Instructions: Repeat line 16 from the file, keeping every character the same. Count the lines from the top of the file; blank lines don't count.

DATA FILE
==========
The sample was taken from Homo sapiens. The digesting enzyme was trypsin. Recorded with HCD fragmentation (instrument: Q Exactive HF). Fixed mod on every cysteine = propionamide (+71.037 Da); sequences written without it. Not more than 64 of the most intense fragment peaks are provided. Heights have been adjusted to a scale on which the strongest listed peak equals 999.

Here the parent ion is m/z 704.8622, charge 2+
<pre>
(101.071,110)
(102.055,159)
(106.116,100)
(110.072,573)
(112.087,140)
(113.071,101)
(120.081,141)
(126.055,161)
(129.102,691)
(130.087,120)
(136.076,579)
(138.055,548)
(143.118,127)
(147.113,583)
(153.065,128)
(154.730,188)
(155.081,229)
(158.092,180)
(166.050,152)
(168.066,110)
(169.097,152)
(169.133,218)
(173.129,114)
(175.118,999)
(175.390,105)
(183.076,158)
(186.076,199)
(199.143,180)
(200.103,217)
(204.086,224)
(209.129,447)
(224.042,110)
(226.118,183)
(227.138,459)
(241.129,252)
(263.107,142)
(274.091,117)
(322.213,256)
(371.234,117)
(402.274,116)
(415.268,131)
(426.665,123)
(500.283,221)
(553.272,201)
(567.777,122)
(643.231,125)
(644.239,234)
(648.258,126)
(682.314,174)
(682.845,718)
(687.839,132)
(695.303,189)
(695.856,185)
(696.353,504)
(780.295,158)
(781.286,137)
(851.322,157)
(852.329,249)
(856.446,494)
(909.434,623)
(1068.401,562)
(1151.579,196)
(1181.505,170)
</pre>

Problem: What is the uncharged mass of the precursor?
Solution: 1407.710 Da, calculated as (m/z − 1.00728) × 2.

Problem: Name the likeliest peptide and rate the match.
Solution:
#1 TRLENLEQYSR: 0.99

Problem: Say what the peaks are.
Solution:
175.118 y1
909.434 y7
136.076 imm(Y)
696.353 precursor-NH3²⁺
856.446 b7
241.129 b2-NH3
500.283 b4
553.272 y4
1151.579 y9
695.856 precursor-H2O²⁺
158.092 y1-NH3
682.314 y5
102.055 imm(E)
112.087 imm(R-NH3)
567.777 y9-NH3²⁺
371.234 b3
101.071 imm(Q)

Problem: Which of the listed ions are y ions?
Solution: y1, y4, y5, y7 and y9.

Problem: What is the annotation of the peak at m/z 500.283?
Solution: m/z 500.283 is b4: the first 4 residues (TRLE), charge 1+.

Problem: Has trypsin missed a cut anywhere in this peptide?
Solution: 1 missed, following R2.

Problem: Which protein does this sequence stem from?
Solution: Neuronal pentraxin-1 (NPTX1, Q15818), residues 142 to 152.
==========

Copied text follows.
(143.118,127)